The room is dark. A gentleman sits behind a heavy desk, wearing a pinstriped suit. The red rose pinned to his lapel is a contrast to his imposing physique and ominous expression. A plume of smoke rises thickly from the cigar in his left hand.
He is known as Don Cummuta, and he is a mobster. He’s in the middle of a somber conversation with a serious-looking gentleman in a light-colored suit. He says to Don Cummuta: “Anyone can go to battle, but the height of wisdom is to win without a battle. War is costly. Even if you win, you lose. War costs lives, energy, money, and time.” His name is Sun Tzu.
The scene does not take place in 500 B.C., or in China. The setting is Chicago, 1927. Don Cummuta is losing control of his crime empire. He knows he needs to take decisive action, but needs help forming a strategy. With Sun Tzu at his right-hand, the citywide tensions threatening to erupt into violence may not end in bloodshed after all.
What happens next? Well, you’ll just have to read The Art of War – but not the version that may be sitting dustily on your bookshelf, or a well-worn copy from the library (either tangible or virtual). You’ll need the graphic novel version from SmarterComics, which has adapted iconic and original business books into graphic novel format.
Now, you’ll hear no argument from Hult Labs on the importance of reading original works. But comparing the two versions, there’s no question which one had a faster page-turn rate – the one with pictures.
The graphic novel features a time-traveling Sun Tzu who helps people tackle their predicaments in different vignettes around the world. The insights of the original version come to life on the page as he dispenses sage advice to the various characters. It’s entertaining and educational, and it’s no wonder students and teachers have taken notice.
Preliminary research has shown that comic books can be an effective and efficient learning tool for students at all levels. And this has a lot to do with the picture-superiority effect, a term Terry Childers and Michael Houston used to describe why certain brands “stick” in peoples’ minds over others. The stickiness, it turned out, had a lot to do with images. In their ground breaking 1984 study they stated: “pictures are more memorable than their verbal counterparts. Numerous studies have shown that pictures are more easily recalled or recognized than words.”
And when you pair pictures and images in a panel to create sequential art (a fancy term for a comic book), the resulting storyline is much likelier to hook and sustain readers’ interest. In a National Council of Teachers of English article (yes, even English teachers are getting on board), high school teacher Sharon Webster said that graphic novels provide the “chance to capture the curiosity of a student who might never have otherwise given a term like existentialism a glance […] We need to take advantage of every learning opportunity to engage our students in a way that acknowledges the visual world in which they live.”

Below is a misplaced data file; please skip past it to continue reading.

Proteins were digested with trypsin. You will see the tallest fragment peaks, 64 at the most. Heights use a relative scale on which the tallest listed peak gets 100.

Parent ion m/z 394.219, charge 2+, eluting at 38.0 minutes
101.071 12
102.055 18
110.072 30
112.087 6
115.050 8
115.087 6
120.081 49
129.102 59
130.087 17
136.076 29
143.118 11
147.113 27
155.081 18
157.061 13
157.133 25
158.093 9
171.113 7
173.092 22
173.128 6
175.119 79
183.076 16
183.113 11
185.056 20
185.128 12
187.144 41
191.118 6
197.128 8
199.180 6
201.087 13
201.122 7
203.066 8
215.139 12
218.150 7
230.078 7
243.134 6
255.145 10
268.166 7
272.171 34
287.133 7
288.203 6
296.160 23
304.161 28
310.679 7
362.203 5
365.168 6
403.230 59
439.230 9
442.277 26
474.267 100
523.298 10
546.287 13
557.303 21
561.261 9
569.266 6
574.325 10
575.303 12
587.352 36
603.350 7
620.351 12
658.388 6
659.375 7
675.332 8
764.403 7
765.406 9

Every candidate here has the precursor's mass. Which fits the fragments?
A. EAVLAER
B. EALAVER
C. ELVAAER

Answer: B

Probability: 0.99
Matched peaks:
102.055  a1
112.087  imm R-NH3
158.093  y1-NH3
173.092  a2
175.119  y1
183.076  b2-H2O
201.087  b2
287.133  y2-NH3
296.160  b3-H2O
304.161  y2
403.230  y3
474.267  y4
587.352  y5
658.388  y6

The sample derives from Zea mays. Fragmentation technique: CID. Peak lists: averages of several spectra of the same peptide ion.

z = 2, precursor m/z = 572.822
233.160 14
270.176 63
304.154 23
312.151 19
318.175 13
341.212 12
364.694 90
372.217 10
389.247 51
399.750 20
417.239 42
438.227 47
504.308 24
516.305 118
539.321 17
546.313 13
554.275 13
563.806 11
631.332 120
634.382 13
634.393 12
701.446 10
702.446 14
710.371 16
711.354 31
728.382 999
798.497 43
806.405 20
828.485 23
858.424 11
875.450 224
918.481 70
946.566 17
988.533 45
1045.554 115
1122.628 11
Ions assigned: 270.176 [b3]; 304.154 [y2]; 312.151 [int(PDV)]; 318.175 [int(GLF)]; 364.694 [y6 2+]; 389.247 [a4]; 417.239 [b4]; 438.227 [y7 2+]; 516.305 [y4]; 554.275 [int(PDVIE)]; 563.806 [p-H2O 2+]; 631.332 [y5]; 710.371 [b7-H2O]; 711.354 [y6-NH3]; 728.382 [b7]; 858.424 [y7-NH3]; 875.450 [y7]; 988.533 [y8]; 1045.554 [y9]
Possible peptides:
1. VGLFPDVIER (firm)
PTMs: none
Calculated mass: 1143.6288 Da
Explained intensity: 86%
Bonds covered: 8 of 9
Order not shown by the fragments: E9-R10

University of Oklahoma Strategic Management professor Jeremy Short is planning to take that opportunity this summer with a massively open online course (MOOC) called “Introduction to Management.” One of the assigned books for the class is a graphic novel he co-authored called “Atlas Black: The Complete Adventure.” He also has the distinction of being the first academic to convert a Harvard case study into graphic novel format.
In his TED Talk last year, Short talked about receiving positive feedback from students on his course content, and that they were highly engaged in class. But they often reported dissatisfaction with the course textbook, which they also believed was too pricey. “There [was] a disconnect between the material and opening your book and – it’s an instant snooze-fest.”
Short didn’t just want to substitute a course textbook with a slightly more appealing one. He wanted students to see the principles of management come to life on the page. So he created his first graphic novel, Atlas Black: Managing to Succeed, which covers core concepts on management and entrepreneurship. It also features characters his students (mostly senior undergraduates) can relate to.
But Short has encountered criticism for his use of the graphic novel as a teaching tool; he has been accused of “dumbing down material” by using the format. Short cited Art Spiegelman’s MAUS, as an example of a graphic novel that epitomizes the potential of the genre. The story is powerful in large part due to the images that convey the horrors of the Holocaust. In its review, the New York Times called it, “a serious form of pictorial literature.” In 1992, it was the first graphic novel to win a Pulitzer Prize.
Short believes much of the criticism for the format can be traced back to a handful of enduring comic book myths, long considered erroneous by many, and held up by data that was recently disproved. When societal alarm over comic books reached a crescendo in the United States (resulting in senate hearings and a “Comics Code“) in the 1950s, the format went underground. You can see why there was no push to bring the format anywhere near a classroom.
In other countries, however, comic books flourished. And in his TED Talk, Short pointed to countries like France and Japan, where graphic novels have been widely regarded for some time, and accepted as legitimate formats for sophisticated content. Short said he believes the tide has been turning in the United States. And as states have instituted new “common core” learning standards that allow graphic novels to be a part of the curriculum, more schools have embraced them. “Education is changing, Short said, “And we have to change with it.”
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